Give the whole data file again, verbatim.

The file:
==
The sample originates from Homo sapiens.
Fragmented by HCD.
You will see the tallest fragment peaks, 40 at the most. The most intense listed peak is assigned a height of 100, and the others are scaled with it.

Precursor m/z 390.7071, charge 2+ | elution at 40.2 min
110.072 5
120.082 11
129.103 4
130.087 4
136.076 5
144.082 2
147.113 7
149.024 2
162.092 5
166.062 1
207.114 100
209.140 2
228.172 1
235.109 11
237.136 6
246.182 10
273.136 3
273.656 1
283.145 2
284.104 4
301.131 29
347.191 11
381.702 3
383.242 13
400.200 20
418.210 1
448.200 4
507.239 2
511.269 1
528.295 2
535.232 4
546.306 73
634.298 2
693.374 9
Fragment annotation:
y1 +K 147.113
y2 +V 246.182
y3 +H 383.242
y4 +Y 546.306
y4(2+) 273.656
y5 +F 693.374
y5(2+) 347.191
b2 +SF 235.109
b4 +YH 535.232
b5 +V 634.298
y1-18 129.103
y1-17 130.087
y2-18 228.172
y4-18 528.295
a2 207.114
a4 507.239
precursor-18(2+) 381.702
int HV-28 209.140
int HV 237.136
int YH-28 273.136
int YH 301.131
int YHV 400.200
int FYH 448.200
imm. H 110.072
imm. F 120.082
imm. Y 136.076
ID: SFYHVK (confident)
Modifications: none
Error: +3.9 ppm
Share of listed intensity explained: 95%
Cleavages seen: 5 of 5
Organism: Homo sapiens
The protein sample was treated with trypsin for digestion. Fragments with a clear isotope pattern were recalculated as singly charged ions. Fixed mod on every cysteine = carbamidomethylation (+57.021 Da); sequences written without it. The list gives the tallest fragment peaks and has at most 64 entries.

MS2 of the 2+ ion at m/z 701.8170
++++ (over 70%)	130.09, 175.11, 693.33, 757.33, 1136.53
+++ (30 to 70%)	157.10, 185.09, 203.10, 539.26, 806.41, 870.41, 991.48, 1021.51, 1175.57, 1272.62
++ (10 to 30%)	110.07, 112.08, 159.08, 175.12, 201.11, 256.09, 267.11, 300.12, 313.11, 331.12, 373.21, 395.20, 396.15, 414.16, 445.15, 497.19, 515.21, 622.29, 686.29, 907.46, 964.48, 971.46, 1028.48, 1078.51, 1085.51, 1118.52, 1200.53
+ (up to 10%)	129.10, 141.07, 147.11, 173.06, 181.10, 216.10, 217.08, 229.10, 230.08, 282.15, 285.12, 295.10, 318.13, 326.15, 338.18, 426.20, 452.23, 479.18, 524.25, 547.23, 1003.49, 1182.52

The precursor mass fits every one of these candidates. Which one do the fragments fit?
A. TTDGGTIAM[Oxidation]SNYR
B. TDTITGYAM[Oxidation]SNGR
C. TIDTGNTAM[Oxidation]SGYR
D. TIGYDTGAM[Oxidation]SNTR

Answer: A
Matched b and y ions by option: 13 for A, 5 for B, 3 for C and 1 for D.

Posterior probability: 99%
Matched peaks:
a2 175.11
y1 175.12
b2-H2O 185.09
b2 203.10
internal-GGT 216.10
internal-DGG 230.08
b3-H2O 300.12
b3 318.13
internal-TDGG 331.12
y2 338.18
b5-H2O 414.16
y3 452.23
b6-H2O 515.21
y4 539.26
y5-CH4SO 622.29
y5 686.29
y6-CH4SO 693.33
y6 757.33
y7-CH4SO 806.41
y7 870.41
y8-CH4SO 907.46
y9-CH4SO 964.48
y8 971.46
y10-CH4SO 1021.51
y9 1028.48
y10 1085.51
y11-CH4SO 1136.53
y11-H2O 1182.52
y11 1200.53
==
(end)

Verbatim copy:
The sample originates from Homo sapiens.
Fragmented by HCD.
You will see the tallest fragment peaks, 40 at the most. The most intense listed peak is assigned a height of 100, and the others are scaled with it.

Precursor m/z 390.7071, charge 2+ | elution at 40.2 min
110.072 5
120.082 11
129.103 4
130.087 4
136.076 5
144.082 2
147.113 7
149.024 2
162.092 5
166.062 1
207.114 100
209.140 2
228.172 1
235.109 11
237.136 6
246.182 10
273.136 3
273.656 1
283.145 2
284.104 4
301.131 29
347.191 11
381.702 3
383.242 13
400.200 20
418.210 1
448.200 4
507.239 2
511.269 1
528.295 2
535.232 4
546.306 73
634.298 2
693.374 9
Fragment annotation:
y1 +K 147.113
y2 +V 246.182
y3 +H 383.242
y4 +Y 546.306
y4(2+) 273.656
y5 +F 693.374
y5(2+) 347.191
b2 +SF 235.109
b4 +YH 535.232
b5 +V 634.298
y1-18 129.103
y1-17 130.087
y2-18 228.172
y4-18 528.295
a2 207.114
a4 507.239
precursor-18(2+) 381.702
int HV-28 209.140
int HV 237.136
int YH-28 273.136
int YH 301.131
int YHV 400.200
int FYH 448.200
imm. H 110.072
imm. F 120.082
imm. Y 136.076
ID: SFYHVK (confident)
Modifications: none
Error: +3.9 ppm
Share of listed intensity explained: 95%
Cleavages seen: 5 of 5
Organism: Homo sapiens
The protein sample was treated with trypsin for digestion. Fragments with a clear isotope pattern were recalculated as singly charged ions. Fixed mod on every cysteine = carbamidomethylation (+57.021 Da); sequences written without it. The list gives the tallest fragment peaks and has at most 64 entries.

MS2 of the 2+ ion at m/z 701.8170
++++ (over 70%)	130.09, 175.11, 693.33, 757.33, 1136.53
+++ (30 to 70%)	157.10, 185.09, 203.10, 539.26, 806.41, 870.41, 991.48, 1021.51, 1175.57, 1272.62
++ (10 to 30%)	110.07, 112.08, 159.08, 175.12, 201.11, 256.09, 267.11, 300.12, 313.11, 331.12, 373.21, 395.20, 396.15, 414.16, 445.15, 497.19, 515.21, 622.29, 686.29, 907.46, 964.48, 971.46, 1028.48, 1078.51, 1085.51, 1118.52, 1200.53
+ (up to 10%)	129.10, 141.07, 147.11, 173.06, 181.10, 216.10, 217.08, 229.10, 230.08, 282.15, 285.12, 295.10, 318.13, 326.15, 338.18, 426.20, 452.23, 479.18, 524.25, 547.23, 1003.49, 1182.52

The precursor mass fits every one of these candidates. Which one do the fragments fit?
A. TTDGGTIAM[Oxidation]SNYR
B. TDTITGYAM[Oxidation]SNGR
C. TIDTGNTAM[Oxidation]SGYR
D. TIGYDTGAM[Oxidation]SNTR

Answer: A
Matched b and y ions by option: 13 for A, 5 for B, 3 for C and 1 for D.

Posterior probability: 99%
Matched peaks:
a2 175.11
y1 175.12
b2-H2O 185.09
b2 203.10
internal-GGT 216.10
internal-DGG 230.08
b3-H2O 300.12
b3 318.13
internal-TDGG 331.12
y2 338.18
b5-H2O 414.16
y3 452.23
b6-H2O 515.21
y4 539.26
y5-CH4SO 622.29
y5 686.29
y6-CH4SO 693.33
y6 757.33
y7-CH4SO 806.41
y7 870.41
y8-CH4SO 907.46
y9-CH4SO 964.48
y8 971.46
y10-CH4SO 1021.51
y9 1028.48
y10 1085.51
y11-CH4SO 1136.53
y11-H2O 1182.52
y11 1200.53